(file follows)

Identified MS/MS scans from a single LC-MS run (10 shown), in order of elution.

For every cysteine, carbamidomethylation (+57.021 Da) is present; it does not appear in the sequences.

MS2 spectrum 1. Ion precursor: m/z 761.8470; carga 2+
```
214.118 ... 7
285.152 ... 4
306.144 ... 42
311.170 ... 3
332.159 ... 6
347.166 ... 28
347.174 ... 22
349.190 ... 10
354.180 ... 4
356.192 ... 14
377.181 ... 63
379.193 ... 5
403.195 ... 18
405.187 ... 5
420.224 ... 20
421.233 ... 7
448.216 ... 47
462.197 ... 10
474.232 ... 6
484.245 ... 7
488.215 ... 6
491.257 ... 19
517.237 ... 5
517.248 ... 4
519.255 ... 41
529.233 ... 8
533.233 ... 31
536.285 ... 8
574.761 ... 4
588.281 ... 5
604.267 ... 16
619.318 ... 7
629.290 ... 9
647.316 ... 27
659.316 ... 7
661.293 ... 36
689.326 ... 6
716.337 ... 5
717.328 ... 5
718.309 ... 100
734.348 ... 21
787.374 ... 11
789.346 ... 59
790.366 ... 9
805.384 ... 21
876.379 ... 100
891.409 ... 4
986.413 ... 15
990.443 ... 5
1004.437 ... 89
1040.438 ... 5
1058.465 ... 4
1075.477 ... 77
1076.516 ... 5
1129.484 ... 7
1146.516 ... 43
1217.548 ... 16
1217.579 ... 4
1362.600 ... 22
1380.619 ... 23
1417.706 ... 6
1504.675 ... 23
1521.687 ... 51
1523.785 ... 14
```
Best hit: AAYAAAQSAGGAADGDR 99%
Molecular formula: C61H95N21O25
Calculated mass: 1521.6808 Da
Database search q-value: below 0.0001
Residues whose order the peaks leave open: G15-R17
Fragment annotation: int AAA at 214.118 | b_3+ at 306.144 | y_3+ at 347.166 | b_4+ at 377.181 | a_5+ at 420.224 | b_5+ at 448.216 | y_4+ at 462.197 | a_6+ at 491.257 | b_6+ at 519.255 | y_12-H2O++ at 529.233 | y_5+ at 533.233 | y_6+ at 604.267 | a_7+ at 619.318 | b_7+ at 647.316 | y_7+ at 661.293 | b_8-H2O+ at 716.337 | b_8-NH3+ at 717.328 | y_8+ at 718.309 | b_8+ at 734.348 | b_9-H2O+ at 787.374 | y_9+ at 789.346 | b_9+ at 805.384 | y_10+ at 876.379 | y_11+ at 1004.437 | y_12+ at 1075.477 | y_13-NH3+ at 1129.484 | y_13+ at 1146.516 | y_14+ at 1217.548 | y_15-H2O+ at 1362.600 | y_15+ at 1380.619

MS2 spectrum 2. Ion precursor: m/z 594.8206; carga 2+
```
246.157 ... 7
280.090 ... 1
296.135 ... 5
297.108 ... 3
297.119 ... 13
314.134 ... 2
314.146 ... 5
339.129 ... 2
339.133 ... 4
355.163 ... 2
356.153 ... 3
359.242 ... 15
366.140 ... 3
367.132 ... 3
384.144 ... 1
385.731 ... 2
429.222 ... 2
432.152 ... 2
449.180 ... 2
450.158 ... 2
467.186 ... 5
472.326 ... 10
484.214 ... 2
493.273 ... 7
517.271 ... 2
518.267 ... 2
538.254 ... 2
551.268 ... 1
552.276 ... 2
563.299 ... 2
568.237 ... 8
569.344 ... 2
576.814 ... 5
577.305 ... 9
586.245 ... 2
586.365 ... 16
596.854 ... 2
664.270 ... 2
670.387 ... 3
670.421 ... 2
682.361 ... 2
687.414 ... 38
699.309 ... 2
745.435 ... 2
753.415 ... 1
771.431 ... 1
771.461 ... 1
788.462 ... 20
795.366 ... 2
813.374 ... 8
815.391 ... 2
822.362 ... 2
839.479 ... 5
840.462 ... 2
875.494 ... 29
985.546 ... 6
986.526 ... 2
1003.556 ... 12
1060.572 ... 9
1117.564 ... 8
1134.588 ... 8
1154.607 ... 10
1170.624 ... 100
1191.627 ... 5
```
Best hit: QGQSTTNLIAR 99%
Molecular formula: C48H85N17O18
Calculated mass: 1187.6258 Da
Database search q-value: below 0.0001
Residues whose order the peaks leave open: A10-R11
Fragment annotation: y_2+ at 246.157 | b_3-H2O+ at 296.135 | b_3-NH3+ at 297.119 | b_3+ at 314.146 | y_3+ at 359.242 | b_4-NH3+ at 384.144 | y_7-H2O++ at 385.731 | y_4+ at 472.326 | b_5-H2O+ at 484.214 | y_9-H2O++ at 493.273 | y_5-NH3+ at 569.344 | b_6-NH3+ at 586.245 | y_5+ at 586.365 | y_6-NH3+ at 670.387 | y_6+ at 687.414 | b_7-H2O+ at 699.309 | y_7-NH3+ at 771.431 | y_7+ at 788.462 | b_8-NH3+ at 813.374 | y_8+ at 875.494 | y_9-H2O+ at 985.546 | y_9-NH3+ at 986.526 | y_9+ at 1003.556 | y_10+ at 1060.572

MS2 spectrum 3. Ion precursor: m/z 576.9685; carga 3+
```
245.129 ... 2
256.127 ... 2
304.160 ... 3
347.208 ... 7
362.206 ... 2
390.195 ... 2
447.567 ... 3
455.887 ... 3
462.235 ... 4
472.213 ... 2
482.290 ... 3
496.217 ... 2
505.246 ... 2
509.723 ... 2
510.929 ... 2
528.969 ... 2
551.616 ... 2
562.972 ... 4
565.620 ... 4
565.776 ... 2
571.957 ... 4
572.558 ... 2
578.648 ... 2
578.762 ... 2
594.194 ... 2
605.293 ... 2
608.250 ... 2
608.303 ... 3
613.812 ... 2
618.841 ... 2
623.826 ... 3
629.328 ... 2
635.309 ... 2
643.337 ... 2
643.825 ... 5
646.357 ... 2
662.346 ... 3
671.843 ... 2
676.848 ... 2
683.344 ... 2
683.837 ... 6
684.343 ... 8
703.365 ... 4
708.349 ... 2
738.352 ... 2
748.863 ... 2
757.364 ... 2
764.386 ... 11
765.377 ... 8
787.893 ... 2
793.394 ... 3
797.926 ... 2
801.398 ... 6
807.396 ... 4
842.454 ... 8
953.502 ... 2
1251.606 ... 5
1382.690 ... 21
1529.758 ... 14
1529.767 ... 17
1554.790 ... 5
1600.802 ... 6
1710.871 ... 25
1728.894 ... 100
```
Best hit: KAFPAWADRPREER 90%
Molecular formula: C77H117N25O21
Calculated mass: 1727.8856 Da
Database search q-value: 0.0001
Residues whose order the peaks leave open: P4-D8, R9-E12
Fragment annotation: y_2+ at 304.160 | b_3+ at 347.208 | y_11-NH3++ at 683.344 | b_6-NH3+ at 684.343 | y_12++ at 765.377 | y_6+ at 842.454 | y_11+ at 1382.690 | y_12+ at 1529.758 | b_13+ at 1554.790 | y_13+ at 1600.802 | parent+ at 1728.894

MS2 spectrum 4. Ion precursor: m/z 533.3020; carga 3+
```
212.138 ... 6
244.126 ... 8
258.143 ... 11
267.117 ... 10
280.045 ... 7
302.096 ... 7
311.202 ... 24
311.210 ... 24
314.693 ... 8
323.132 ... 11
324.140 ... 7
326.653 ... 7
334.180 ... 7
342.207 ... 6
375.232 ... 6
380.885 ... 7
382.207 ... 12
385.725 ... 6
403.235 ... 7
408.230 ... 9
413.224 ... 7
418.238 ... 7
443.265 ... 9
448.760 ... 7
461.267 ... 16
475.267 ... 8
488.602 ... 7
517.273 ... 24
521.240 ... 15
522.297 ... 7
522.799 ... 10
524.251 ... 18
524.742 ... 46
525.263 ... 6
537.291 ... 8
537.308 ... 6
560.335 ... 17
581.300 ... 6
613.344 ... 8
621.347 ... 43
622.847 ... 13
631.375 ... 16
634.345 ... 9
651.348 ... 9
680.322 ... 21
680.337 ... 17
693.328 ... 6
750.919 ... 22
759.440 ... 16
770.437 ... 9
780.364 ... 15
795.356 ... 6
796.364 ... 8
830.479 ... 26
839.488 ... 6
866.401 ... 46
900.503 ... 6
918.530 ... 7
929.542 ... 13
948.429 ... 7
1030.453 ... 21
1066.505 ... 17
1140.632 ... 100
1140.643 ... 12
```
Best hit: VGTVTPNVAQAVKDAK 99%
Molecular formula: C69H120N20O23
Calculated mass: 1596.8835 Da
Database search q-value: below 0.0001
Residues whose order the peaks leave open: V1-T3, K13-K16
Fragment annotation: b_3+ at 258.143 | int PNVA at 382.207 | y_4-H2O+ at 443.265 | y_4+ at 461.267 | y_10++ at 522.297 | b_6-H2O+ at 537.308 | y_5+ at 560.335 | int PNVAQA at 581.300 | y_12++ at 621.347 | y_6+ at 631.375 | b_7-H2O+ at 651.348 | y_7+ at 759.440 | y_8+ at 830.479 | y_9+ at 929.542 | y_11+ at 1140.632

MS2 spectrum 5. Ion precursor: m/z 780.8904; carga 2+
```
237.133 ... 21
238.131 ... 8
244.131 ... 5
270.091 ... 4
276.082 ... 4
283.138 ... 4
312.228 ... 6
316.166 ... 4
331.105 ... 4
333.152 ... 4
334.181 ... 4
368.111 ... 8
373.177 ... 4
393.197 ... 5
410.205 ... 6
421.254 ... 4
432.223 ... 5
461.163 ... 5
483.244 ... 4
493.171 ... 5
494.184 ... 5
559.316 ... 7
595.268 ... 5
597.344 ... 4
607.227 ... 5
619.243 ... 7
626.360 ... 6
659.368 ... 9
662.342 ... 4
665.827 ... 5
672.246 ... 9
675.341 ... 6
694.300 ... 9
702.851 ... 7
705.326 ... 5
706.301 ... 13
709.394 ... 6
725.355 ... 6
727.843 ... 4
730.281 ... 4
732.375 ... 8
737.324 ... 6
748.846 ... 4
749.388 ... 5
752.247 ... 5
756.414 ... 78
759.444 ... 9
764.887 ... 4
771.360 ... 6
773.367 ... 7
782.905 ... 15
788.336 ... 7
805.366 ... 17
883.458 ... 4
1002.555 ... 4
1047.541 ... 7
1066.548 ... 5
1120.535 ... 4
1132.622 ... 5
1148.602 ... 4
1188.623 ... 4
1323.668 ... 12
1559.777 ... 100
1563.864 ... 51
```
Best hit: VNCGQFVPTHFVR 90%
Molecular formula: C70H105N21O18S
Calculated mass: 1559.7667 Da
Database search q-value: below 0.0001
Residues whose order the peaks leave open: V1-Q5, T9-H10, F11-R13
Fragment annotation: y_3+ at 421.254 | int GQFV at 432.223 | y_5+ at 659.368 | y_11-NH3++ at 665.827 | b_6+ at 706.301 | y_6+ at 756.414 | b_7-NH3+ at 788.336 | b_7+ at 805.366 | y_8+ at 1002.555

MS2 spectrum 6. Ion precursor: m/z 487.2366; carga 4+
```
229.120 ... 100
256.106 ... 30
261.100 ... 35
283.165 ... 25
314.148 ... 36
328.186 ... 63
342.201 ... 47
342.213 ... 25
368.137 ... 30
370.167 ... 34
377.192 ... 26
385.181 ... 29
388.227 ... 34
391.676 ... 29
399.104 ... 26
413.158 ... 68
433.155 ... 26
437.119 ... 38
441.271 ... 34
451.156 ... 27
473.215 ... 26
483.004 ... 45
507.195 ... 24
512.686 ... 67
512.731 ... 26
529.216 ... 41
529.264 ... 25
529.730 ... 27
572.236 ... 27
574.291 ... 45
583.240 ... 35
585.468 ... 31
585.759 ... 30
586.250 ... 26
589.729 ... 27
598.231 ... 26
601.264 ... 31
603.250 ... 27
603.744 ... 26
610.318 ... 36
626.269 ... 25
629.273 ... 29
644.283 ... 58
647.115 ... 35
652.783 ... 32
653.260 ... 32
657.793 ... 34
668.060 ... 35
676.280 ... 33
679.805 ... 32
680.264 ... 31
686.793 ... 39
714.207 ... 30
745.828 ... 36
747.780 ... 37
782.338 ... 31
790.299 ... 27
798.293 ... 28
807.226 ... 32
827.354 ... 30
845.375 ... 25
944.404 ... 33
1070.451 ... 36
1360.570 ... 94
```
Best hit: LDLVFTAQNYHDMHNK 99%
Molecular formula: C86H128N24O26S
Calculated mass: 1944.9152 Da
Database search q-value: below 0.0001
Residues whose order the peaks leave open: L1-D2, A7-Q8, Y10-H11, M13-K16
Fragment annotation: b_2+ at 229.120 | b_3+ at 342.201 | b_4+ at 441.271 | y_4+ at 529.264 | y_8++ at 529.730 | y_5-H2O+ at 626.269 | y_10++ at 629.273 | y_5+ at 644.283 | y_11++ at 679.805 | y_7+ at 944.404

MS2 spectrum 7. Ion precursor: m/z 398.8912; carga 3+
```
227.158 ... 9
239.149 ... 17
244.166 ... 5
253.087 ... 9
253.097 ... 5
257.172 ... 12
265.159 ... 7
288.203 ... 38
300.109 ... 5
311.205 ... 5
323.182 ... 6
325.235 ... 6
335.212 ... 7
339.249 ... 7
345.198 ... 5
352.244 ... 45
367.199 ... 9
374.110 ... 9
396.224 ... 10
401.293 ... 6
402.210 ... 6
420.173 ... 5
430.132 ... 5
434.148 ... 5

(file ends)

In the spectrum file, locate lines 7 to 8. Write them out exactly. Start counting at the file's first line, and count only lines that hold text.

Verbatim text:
306.144 ... 42
311.170 ... 3